Trump had reportedly zeroed in on two loyalists as potential acting secretary of the sprawling department: Ken Cuccinelli, currently the acting director of the U.S. Citizenship and Immigration Services, and Mark Morgan, the acting commissioner of U.S. Customs and Border Protection.
However, existing law prevents either man from leading DHS on an acting basis, White House personnel assistant Sean Doocey reportedly informed Trump.
The law governing federal fill-ins, the Federal Vacancies Reform Act (FVRA), says three types of people can fill federal vacancies: the “first assistant” at an agency, other officials at the agency who’ve been Senate-confirmed, or others who’ve been at the agency at least 90 days in the year before the vacancy occurred.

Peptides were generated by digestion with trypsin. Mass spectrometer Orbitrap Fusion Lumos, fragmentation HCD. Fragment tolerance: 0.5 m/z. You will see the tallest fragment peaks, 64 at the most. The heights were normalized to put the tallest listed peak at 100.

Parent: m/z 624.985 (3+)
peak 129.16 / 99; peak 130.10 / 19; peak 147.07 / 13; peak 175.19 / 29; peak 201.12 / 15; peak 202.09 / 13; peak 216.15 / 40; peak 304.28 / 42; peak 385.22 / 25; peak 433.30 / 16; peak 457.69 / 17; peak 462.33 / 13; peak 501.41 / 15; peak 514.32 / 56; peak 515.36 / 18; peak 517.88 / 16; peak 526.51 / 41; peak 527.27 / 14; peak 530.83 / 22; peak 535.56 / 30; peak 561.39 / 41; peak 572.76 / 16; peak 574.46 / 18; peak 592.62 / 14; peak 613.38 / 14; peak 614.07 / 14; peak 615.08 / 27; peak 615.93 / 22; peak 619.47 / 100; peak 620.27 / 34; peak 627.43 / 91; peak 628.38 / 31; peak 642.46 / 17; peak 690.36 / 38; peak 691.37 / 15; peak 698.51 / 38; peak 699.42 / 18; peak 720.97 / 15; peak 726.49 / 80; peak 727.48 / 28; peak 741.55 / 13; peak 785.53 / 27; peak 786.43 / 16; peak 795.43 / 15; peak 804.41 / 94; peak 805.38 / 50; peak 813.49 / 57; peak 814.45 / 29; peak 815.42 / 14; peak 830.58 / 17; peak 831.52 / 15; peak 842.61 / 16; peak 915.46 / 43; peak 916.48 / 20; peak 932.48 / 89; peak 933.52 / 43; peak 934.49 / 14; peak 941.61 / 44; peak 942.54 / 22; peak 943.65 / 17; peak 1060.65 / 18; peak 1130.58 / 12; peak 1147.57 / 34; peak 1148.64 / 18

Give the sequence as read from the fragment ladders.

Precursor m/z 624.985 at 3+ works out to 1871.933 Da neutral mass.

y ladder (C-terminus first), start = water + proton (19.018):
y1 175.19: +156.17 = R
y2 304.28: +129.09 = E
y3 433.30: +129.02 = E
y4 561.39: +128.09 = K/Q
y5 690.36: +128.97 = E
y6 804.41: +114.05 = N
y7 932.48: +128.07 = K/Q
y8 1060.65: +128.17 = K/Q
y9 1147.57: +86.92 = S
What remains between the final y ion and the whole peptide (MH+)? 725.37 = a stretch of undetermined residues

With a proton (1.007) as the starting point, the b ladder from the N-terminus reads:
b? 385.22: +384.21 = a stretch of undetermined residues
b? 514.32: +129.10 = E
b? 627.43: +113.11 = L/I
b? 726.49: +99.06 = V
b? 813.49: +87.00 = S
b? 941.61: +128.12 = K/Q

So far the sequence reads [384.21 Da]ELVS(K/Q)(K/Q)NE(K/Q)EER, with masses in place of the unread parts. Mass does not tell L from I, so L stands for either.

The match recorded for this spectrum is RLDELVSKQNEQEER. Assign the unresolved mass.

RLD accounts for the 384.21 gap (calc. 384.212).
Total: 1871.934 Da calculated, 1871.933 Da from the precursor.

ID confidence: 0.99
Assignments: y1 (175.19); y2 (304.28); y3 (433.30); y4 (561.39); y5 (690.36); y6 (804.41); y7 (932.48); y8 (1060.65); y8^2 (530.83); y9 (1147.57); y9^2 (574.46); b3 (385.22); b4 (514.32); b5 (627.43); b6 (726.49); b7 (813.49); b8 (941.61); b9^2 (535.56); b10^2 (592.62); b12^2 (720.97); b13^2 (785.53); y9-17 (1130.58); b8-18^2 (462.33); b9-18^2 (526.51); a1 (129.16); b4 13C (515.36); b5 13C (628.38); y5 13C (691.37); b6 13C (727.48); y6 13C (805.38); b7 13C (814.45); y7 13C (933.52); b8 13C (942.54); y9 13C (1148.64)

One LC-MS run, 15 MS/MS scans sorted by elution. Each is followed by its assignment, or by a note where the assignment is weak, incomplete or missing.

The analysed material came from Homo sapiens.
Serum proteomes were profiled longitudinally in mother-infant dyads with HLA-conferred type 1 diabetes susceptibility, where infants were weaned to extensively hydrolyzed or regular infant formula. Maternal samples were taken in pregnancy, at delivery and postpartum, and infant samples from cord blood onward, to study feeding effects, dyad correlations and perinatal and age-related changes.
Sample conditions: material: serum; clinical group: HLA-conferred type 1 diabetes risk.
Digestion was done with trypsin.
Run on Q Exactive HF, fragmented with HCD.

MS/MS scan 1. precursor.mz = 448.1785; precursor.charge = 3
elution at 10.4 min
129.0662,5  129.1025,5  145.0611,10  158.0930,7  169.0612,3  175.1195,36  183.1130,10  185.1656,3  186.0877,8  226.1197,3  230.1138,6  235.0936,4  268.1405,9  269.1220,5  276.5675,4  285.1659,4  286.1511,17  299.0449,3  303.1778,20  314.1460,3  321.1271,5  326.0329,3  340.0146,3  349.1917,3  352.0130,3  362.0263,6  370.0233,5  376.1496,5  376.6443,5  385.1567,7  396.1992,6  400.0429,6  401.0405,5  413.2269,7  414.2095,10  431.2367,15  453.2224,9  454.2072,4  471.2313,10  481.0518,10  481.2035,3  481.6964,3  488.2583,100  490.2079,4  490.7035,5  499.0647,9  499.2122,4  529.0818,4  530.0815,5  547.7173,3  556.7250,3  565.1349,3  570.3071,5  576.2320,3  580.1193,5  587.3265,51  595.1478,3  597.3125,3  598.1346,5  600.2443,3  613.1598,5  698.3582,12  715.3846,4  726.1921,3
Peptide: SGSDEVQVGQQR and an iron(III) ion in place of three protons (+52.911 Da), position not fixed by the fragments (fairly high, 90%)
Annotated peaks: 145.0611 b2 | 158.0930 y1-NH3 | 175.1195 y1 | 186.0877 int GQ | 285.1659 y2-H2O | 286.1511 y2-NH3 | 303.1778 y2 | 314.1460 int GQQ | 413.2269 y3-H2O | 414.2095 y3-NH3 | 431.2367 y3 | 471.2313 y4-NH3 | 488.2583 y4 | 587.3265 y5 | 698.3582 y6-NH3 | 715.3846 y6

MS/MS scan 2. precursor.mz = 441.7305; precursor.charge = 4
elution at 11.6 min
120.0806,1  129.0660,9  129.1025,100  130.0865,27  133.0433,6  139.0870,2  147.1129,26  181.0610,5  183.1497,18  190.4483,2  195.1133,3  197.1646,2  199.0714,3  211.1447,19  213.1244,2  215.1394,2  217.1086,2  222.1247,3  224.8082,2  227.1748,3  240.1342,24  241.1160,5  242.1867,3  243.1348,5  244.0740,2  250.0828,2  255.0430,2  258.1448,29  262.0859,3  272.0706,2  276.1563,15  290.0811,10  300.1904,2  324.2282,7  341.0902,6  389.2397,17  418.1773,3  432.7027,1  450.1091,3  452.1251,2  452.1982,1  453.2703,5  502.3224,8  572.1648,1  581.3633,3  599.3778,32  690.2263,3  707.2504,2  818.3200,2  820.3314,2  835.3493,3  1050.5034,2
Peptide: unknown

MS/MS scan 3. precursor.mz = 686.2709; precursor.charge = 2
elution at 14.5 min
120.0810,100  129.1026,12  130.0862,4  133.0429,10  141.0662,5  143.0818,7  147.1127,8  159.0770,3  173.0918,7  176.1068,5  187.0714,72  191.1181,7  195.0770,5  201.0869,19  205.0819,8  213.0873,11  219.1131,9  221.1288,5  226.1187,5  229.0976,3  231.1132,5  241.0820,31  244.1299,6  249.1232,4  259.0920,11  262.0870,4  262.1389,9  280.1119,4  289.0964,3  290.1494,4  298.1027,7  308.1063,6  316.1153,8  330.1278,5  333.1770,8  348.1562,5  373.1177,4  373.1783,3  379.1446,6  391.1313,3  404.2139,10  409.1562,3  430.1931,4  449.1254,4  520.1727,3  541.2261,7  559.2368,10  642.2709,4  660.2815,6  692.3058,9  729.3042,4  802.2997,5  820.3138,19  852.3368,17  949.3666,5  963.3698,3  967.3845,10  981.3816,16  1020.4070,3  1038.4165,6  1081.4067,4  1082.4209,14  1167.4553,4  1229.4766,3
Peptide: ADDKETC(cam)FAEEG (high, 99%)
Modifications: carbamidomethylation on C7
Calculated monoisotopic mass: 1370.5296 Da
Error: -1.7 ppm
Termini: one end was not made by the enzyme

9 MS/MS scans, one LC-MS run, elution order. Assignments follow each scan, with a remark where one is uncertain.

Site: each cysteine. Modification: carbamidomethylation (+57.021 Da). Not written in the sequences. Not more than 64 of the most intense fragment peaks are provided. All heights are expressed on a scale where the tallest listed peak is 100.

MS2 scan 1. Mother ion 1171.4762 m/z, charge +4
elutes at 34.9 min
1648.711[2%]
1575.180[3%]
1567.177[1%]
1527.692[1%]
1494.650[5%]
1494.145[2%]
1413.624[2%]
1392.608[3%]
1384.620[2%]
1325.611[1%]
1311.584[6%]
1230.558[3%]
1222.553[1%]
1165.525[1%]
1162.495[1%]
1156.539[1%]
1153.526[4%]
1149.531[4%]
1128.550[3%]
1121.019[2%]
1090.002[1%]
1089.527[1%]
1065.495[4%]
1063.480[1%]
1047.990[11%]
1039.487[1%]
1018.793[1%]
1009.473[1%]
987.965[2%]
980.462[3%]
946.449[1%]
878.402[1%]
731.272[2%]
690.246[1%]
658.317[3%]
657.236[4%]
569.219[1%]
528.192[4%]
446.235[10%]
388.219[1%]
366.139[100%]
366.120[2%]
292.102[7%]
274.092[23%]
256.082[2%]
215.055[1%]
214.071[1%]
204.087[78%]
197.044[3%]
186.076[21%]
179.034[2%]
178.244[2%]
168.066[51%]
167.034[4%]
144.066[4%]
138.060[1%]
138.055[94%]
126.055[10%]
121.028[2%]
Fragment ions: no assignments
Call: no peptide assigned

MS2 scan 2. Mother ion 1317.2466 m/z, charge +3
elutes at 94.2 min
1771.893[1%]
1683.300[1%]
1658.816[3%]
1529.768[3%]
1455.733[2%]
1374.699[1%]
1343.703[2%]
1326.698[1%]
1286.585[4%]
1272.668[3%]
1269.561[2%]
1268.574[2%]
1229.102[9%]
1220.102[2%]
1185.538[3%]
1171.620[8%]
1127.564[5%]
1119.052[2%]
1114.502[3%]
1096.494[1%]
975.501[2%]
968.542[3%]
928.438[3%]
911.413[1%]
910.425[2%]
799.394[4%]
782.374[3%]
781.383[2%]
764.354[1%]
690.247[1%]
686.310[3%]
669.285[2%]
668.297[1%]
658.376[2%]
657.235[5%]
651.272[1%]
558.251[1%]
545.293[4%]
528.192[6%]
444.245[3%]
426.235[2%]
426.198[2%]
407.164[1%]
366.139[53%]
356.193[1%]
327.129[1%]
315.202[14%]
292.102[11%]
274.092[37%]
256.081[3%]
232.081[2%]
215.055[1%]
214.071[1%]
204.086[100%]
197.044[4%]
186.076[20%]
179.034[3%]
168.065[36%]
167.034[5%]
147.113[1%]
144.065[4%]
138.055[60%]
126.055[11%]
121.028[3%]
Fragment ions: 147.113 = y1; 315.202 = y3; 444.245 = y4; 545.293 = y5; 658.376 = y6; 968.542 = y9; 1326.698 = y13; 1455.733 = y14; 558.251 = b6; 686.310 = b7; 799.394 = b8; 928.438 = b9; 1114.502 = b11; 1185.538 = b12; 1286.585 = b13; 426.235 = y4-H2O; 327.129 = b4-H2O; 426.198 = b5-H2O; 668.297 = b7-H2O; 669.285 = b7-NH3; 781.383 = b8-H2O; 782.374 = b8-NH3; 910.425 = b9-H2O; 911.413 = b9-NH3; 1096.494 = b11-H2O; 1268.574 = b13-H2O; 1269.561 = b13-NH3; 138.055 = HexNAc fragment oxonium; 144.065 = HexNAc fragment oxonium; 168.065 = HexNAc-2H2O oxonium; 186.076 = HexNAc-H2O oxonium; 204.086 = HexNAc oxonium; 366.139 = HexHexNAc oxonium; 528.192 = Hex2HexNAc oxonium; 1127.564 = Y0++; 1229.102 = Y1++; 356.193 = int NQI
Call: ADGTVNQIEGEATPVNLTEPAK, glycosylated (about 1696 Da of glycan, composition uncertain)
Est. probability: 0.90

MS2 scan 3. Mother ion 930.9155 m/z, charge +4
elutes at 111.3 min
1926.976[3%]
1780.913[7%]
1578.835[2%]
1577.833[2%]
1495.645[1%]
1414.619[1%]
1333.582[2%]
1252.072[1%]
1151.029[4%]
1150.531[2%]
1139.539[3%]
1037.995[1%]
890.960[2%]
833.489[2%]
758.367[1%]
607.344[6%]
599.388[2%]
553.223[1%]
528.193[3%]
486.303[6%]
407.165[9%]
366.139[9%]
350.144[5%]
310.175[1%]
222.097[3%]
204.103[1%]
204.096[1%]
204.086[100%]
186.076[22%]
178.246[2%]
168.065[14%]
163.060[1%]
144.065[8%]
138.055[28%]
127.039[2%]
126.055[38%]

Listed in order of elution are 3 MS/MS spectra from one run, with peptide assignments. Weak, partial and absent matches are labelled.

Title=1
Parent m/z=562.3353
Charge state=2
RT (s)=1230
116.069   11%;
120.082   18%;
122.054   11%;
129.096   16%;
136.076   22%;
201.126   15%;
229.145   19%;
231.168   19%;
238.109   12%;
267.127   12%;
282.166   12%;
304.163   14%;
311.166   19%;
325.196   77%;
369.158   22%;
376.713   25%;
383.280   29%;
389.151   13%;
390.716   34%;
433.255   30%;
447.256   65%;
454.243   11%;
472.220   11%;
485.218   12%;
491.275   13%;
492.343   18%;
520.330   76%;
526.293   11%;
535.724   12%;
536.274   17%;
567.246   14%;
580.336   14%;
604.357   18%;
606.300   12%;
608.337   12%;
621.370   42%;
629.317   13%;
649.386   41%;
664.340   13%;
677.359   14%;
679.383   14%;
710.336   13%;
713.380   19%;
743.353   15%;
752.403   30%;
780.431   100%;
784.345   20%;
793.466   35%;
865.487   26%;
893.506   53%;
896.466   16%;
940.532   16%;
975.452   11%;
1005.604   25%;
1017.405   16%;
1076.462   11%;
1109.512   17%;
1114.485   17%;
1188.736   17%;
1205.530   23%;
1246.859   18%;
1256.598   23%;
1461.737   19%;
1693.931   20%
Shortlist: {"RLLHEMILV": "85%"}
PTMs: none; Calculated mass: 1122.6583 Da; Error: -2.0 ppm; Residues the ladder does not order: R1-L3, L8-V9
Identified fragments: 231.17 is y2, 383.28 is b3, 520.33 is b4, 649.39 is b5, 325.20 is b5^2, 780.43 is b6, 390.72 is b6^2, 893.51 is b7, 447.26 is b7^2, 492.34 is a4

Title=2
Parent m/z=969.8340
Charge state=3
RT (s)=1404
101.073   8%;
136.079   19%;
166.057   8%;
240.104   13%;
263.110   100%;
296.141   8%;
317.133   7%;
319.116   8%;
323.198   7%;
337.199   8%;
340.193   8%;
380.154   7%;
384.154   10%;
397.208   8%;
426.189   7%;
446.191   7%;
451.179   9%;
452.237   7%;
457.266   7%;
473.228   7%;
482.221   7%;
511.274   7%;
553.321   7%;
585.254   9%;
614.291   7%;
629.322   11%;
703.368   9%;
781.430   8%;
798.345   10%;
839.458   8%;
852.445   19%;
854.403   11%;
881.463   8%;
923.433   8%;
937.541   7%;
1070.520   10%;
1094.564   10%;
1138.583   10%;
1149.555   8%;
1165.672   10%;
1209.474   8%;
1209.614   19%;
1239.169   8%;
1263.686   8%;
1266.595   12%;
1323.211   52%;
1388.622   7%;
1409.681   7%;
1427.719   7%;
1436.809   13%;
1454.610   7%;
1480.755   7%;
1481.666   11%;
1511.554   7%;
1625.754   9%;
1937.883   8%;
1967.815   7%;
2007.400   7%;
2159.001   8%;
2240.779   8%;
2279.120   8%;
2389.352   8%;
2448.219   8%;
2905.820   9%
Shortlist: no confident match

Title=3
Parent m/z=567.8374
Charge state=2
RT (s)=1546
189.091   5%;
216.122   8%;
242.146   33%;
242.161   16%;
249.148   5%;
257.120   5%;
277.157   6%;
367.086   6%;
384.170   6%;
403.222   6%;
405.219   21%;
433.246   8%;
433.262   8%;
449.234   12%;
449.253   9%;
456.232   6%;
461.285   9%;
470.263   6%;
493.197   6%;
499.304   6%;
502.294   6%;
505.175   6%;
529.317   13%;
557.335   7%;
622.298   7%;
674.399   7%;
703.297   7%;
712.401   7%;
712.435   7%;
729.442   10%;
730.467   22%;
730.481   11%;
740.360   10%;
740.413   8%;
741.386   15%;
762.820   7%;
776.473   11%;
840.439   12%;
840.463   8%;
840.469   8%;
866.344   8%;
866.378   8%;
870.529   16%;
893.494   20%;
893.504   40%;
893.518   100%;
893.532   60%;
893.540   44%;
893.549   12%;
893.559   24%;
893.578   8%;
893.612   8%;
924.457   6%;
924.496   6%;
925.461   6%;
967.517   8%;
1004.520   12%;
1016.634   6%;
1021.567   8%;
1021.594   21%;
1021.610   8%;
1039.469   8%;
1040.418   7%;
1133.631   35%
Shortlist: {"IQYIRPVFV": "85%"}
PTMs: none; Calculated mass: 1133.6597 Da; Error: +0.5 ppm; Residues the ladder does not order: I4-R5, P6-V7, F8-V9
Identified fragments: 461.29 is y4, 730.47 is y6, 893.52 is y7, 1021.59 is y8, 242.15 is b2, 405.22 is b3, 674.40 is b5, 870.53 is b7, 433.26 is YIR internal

Both Cucinelli and Morgan took their current roles after the departure of former Senate-confirmed DHS Secretary Kirstjen Nielsen — making them ineligible to take over for McAleenan, her substitute replacement.
The legal impediment points to a striking fact about Trump’s inexperienced picks to lead the Department of Homeland Security: Both have been in their current jobs for less than a year.
Trump tweeted on Oct. 11 that McAleenan would resign and that he would announce a new acting secretary “next week.” The week came and went without any announcement.
The Trump administration took an unusual route to install Cuccinelli at his current job despite him not meeting any of the FVRA guidelines for acting chiefs.
After learning that even many Senate Republicans would oppose Cuccinelli’s confirmation to lead USCIS, the administration created a new “first assistant” role at the agency for him, “principal deputy director.” Thus, the agency’s new leader became acting director on his first day, with no prior experience in federal government.